A year ago this week, Joseph C. Palczynski, a 31-year-old unemployed electrician, embarked on a rampage that left four dead and one wounded, and sparked the biggest manhunt in Baltimore County history.
It began the night of March 7, when he kidnapped his former girlfriend, Tracy Whitehead, and ended two weeks later, when police fatally shot Palczynski in the Dundalk apartment where he was holding Whitehead's mother and two others hostage.
Since then, individuals and families touched by the violence have been trying to heal deep emotional wounds. Here are their stories.
Her suffering has been played down, even mocked, by many, including a "shock-jock" celebrity on national television. But for Tracy Whitehead, the Palczynski tragedy is like a sinister carnival ride: Just when she thinks it's about to wind down, shut off for good, it jerks back into violent motion.
"I guess I could end up blaming myself, even though it wasn't my fault," she says. "I guess I could think, `What if I'd never met him?' but I had no control over what he did. ... I never thought he would do something like that. I thought he'd take it out on me. If I knew that would happen, I would have just stayed somewhere by myself. I wouldn't have put someone's life in danger."
During the past year, Whitehead, 23, has lived in three places, worked various jobs and contemplated putting a few hundred miles between her and anything related to Palczynski.
"Sometimes I think about just moving away from Baltimore," she says, sitting in a friend's sunlit kitchen. "Then no one would know me, and people would ask, `What's your name?' People around here know me, and they know what I've been through, and it's embarrassing."
Because of the media coverage the Palczynski case received - during and after the manhunt, the killings and the hostage showdown - Whitehead says, her life has been open for examination.
People who barely know her, including old neighbors and former friends, say that she has blown on drugs and liquor the $100,000 she won in Las Vegas with Howard Stern as the winner of a "best hard luck story" contest. Or that she's heartless because she has never apologized for her former boyfriend's killing spree.
"I don't want people to hold me responsible for what happened," she says, tears flowing down her face. "I'm hurting, too. ... If I could bring them back and give up my own life in exchange, I would do it in a heartbeat."
As for the money she won, about $35,000 of it went to the Internal Revenue Service. She gave $10,000 to a good friend. The rest of it is in a bank. Maybe she'll buy a trailer in Florida or give some of it to a church or a women's shelter. But for now, she says, "it ain't going nowhere."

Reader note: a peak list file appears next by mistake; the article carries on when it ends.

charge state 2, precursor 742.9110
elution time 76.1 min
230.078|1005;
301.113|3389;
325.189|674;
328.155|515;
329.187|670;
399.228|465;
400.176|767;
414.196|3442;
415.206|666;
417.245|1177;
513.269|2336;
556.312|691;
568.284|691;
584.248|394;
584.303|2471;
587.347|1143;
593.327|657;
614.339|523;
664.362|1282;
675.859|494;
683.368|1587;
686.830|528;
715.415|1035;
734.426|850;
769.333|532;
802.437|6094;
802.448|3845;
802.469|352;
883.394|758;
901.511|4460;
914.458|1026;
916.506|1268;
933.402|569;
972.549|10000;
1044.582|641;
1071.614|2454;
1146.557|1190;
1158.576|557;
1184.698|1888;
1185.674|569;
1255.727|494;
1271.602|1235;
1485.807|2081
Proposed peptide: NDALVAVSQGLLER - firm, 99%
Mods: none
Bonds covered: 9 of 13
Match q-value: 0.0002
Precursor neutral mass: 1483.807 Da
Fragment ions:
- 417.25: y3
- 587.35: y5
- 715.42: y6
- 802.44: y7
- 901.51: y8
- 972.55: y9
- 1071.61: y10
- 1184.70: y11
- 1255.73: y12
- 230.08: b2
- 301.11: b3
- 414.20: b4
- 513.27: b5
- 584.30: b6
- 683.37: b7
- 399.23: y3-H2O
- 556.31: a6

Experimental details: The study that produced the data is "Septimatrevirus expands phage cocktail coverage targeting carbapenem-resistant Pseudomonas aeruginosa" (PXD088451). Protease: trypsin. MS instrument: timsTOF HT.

Her day-to-day life was made easier recently when a man she barely knows agreed to let her live rent-free in his Bel Air home. She spends most days with her mother or her 7-year-old son, D. J., who lives with his paternal grandmother in Dundalk. She has remained close to Palczynski's mother, Patricia Long, who takes her shopping and to restaurants.
Whitehead has spent the past year alone but hopes to date again. "I definitely want to be by myself for a good while, until I know it's right," she says. Even then, she says, she'll seek a criminal background check of anyone she dates.
As for the man she promised to love, the man who went on a killing spree because she wouldn't see him, Whitehead's feelings are a jumble. "I guess I'm not supposed to miss him, but we had a strong bond," she says. "I do miss him. I wouldn't be normal if I didn't."
And yet, there's another emotion.
"I hate what he did. I hate him for what he did," she says.
Twelve-year-old Nathan DiBuono was sitting in front of the television with his niece, his mother and his stepfather when Palczynski burst through the sliding glass doors of their ground-floor apartment in Bowleys Quarters and shouted, "Tracy, get up, you're going."
Tracy Whitehead, who was using the home of Gloria Jean Shenk, 49, and George Shenk, 50, as a haven from her abusive boyfriend, resisted. Palczynski, armed with a shotgun, opened fire, killing the Shenks in front of the children.
The events of the night of March 7 have haunted Nathan ever since. A few weeks ago, at his 13th birthday party, Nathan locked himself in a bathroom and sobbed for a half-hour.
"He said, `Mom is not here to see me be a teen-ager,' " recalls his sister and guardian, Amy Chagnon, 28. "And he talks about how she won't be there when he gets his [driver's] license, when he graduates or gets married."
Memories of that night's horrific events also linger in the mind of his 4-year-old niece, Allison, who has the same birthday as Nathan. Allison moved in with the Shenks three years ago, after her mother was killed in a car accident.
"She'll say, `Bad people came in and took Mama and Papa away with loud guns,' " Amy Chagnon says.